Relative Atomic Mass
It is quite likely that the man in the street will not have heard of the element Rhodium. In fact, if you said to the average driver that the catalytic converter located somewhere on the underside of his car below the driver’s seat might contain a few grams of this rare element, he would most likely be surprised – but none the wiser.
However, the truth is that since the Clean Air Acts of the 1970’s, elements such as Platinum, Palladium and Rhodium have been critical to reducing emissions of CO and NOx to the atmosphere.
Specifically, Rh acts as a reducing agent to convert harmful Nitrous Oxides emissions to safe N2.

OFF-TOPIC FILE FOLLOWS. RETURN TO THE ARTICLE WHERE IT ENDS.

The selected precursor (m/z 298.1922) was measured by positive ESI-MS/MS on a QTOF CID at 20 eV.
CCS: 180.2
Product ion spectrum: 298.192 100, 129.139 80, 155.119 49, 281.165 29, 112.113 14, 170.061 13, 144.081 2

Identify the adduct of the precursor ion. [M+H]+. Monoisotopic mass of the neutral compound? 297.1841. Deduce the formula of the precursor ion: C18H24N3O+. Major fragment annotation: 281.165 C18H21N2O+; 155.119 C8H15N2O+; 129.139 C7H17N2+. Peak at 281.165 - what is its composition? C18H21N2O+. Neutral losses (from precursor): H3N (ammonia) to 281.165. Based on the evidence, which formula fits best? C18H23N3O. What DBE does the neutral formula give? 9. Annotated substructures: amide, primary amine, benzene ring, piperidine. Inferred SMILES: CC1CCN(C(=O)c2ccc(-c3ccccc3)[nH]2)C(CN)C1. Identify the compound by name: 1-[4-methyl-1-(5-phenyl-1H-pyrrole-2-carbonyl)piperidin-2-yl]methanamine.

As Nitrous Oxides are one of the key ingredients of smog in our modern cities, it is easy to see how valuable this element is to mankind. In fact, in 2008, partly as a result of speculation, the price of Rhodium rose to the equivalent of approx. $321,500/kg.
Over 80% of the world’s Rhodium is today used in catalytic converters. At the same time 80% of all Rhodium comes just from two countries – South Africa (circa 70%) and Russia (10%).
With a metal of this rarity, recycling becomes paramount and Lipmann Walton can provide terms for recovery.
How Rhodium lost its mojo